The purpose of grisaille appears to be straightforward in some cases. In second half of the thirteenth century, the clerestory windows of the great gothic cathedrals began to be glazed with patterned grisaille glass, instead of the deeply-saturated, colored glass previously in favor. This decision was probably, in part, practical: grisaille glass admits more light (and heat) into the church interior and costs much less than colored or stained-glass windows. However, due to technical limitations, it was not possible at the time to make purely clear transparent glass, and grisaille glass was the closest to clear available and admitted the brightest light. The decision to glaze the upper or heavenly reaches of the church with the brightest light possible suggests that a symbolic interpretation of the choice is possible.

Perhaps the best-known example of the grisaille technique is the so-called Parement de Narbonne (c. 1375), a long silk textile with scenes from the Passion executed in black outline and shades of grey. Donated by Charles V to the cathedral of Narbonne, it probably functioned as kind of altarpiece or retable. This liturgical setting of the parement surely influenced the patron’s choice of grisaille. In the 14th century, that setting often included altar frontals of unpainted, relief sculpture, such as the group from the convent at Maubuisson . When placed in this context, the Parement invites the viewer to compare the illusion of three-dimensional relief effected by the two-dimensional, grisaille modeling of its figures, against sculptor’s ability to create depth. In doing so, the painter makes a conspicuous demonstration of his technical mastery of his medium, which can appropriate the representational capacities of another. This accomplishment is all the more striking because it is achieved not by the heaping of painterly effects, but by a reduction of visual effects. Voluntarily denying himself the use off color is the equivalent of a boxer tying his hand behind his back and still winning.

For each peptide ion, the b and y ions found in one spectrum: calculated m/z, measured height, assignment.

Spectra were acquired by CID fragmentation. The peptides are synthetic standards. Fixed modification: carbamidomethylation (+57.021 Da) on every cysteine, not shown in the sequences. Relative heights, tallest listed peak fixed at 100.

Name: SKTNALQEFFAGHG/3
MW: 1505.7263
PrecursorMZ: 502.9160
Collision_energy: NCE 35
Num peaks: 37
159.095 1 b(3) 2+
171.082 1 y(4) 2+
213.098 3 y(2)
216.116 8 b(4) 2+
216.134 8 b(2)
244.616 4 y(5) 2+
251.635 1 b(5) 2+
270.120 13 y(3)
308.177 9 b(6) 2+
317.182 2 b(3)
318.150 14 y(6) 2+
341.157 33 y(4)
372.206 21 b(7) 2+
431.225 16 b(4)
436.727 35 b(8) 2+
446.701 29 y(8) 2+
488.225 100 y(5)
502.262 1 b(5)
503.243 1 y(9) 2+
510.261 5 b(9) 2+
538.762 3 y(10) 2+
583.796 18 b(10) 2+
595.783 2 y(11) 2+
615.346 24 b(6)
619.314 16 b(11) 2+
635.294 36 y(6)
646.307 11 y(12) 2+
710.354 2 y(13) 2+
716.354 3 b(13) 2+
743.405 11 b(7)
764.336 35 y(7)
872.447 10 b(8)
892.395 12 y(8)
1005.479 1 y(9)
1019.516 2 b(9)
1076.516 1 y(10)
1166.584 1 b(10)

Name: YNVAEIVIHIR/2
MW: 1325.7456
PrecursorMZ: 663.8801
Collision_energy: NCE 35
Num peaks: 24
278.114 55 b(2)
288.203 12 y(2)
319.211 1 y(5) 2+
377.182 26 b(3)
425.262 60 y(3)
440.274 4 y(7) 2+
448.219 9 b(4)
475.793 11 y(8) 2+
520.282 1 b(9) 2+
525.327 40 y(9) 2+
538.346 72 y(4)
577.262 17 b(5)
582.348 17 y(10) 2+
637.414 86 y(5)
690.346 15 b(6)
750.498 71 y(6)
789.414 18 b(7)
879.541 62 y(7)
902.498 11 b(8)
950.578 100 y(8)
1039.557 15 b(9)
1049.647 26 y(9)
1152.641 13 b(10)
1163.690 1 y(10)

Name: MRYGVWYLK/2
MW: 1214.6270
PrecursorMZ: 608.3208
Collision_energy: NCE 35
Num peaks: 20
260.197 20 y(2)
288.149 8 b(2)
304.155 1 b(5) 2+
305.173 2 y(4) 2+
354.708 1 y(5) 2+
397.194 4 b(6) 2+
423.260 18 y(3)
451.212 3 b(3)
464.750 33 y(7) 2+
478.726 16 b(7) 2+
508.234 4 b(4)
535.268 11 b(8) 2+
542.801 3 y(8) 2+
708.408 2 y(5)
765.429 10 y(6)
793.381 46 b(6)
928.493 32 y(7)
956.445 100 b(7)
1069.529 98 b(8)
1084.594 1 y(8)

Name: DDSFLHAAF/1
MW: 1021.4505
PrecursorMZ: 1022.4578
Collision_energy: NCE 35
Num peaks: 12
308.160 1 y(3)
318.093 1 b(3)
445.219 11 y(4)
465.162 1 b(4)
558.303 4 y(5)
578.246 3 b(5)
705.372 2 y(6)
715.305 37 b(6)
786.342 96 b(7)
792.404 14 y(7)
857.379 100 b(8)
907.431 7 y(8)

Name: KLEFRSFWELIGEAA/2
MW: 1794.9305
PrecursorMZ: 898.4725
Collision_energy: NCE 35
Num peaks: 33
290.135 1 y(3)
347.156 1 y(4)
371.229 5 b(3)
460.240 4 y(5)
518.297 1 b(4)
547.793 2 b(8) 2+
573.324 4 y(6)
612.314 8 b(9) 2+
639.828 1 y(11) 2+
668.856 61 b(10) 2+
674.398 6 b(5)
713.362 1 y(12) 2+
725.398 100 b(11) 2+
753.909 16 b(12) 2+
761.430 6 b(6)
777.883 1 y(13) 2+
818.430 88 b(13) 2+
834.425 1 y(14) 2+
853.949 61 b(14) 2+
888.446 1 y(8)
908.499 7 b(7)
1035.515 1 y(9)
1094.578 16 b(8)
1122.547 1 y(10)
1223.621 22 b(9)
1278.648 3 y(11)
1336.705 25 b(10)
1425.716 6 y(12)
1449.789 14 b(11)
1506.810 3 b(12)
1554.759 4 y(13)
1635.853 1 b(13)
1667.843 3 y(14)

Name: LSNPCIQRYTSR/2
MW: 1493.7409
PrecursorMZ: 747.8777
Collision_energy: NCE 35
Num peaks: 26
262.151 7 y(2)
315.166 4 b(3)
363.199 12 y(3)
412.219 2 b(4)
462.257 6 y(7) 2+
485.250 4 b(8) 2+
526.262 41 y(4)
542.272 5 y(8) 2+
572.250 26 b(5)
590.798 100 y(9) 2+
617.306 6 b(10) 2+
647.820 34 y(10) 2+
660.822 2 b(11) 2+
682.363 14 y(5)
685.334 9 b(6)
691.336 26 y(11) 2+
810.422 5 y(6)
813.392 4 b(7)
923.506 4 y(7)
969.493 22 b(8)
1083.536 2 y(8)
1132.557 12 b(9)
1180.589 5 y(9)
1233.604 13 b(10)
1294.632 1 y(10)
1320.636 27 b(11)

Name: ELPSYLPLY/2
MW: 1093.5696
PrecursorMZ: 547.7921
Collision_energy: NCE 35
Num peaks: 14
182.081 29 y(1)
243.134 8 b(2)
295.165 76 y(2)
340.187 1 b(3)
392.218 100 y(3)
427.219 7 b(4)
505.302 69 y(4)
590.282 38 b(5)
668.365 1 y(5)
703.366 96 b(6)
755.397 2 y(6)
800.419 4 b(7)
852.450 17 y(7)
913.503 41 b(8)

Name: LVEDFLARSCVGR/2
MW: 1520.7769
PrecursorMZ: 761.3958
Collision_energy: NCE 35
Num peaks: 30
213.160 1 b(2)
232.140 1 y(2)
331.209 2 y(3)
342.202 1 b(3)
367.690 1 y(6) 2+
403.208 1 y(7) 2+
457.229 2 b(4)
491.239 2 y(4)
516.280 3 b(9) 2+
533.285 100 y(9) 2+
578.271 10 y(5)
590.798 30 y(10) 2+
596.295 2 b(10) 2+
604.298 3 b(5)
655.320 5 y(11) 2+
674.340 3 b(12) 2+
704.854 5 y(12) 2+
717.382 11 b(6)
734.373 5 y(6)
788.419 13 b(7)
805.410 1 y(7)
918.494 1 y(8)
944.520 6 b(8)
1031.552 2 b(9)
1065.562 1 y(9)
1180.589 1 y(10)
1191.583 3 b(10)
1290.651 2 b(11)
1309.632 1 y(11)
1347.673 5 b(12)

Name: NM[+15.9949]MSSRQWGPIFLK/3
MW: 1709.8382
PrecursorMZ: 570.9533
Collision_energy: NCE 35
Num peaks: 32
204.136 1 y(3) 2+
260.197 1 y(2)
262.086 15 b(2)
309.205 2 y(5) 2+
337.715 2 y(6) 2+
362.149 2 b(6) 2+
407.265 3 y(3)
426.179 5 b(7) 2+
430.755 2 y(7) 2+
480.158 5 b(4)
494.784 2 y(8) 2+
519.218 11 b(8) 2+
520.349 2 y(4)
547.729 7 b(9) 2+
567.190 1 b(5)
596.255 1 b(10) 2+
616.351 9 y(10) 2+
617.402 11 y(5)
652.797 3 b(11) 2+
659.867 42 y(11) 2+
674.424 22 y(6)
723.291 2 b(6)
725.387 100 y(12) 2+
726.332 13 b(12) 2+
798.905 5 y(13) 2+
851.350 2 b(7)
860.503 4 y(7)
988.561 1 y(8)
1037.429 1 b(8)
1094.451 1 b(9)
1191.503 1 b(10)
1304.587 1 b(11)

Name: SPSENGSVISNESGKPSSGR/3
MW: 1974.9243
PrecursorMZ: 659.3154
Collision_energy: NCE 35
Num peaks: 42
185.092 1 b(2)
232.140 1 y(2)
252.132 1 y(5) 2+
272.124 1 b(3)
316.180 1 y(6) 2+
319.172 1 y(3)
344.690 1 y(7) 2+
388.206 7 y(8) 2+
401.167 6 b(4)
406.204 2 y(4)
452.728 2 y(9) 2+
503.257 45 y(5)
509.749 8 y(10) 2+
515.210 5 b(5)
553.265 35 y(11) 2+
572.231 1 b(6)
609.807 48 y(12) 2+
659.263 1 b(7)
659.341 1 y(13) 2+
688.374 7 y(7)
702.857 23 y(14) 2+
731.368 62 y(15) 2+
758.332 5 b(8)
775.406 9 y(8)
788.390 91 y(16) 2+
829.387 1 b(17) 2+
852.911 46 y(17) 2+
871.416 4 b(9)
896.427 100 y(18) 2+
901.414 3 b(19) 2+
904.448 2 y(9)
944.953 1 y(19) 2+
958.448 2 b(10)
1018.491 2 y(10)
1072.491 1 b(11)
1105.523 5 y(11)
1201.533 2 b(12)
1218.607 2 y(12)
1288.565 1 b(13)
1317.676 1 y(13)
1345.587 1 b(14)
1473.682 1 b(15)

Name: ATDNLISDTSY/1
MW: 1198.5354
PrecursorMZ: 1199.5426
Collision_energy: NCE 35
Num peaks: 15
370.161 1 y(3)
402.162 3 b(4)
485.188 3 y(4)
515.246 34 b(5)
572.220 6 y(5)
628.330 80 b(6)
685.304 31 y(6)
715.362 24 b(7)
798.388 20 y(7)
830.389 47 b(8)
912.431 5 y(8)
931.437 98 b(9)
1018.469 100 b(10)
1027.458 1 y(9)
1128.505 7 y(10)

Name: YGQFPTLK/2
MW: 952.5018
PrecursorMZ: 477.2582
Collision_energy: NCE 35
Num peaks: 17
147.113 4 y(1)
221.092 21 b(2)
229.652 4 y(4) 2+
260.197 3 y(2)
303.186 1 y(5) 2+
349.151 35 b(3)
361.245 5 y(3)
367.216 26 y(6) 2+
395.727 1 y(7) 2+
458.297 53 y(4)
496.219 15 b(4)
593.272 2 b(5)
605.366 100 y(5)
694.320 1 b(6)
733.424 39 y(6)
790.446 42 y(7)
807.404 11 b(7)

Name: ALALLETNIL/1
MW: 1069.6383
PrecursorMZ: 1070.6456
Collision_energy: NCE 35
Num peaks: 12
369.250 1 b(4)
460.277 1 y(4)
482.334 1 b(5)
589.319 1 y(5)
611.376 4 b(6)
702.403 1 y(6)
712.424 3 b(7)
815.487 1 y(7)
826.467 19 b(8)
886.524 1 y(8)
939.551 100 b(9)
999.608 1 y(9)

Jean Pucelle, the illuminator of the Hours of Jeanne d’Evreux (c. 1325), shows a similar awareness of relief sculpture. In images where he creates an illusion of three-dimensionality by setting exquisitely-modeled grisaille figures against deeply saturated red or blue pattern backgrounds, his work recalls high relief sculpture programs found in the interior of churches such as Nôtre-Dame, Paris. To further the church analogy, the illuminations are framed by gothic architectural forms. The interest displayed throughout the book in the rendering if interior spaces suggests that in some respects the prayer book places the experience of liturgical space of an ecclesiastical building in the hands of the patron, a spiritual exercise enabled indirectly by grisaille.

In the 15th century, several of there great Flemish altarpieces depict fictive statuary, painted in grisaille on their exterior. Jan van Eyck’s Ghent Altarpiece (1432) shows the husband and wife donors kneeling before their intercessor saints, who turn their heads back towards the donors while their bodies turned in the other direction, indicating their role as intermediaries between the secular realm of the donors and divine one above. This life-like postures of the saints, who seem to react in time to their surroundings is confounded by there fact that what we see are representations of statuary standing in gothic niches on plinths, with grisaille creating the impression of stone. The significance of this visual conundrum is further complicated by these facts: 1) the donors, executed in full color are also placed in sculptural niches 2) the Annunciation, seen above, takes place in a realistically-depicted, domestic interior, which includes color, but the divine actors are draped in stony, grisaille garments, whose folds resemble the “carved” folds of the saint statues below; 3) as Panofsky reminds us in Early Netherlandish Painting, medieval sculpture was always polychromed to appear life-like, so the only context in which stone sculpture could have been seen in its true, grey unpainted state would be the sculptor’s workshop.

Later in there 15th century, Hugo van der Goes would further complicate the issue on the exterior of the Portinari Altarpiece by representing the Archangel and Virgin Annunciate in grisaille, which we might initially read as fictive sculpture. However, the images appear to be in motion— Gabriel looks like he’s landing on a short runway and the dove of the holy spirit, also represented as stone, swoops in, talons spread as if it’s about to land in the Virgin’s hair. The anxiety and oddity of the two images aside, note how Hugo’s dove has no signs of a support and the figures do not stand on plinths as they do in the Ghent Altarpiece, so here we can assume the the artist is not raising sculpture as a topic, but using grisaille to represent figures that are otherwise naturalistic in their actions, volume and narrative engagement.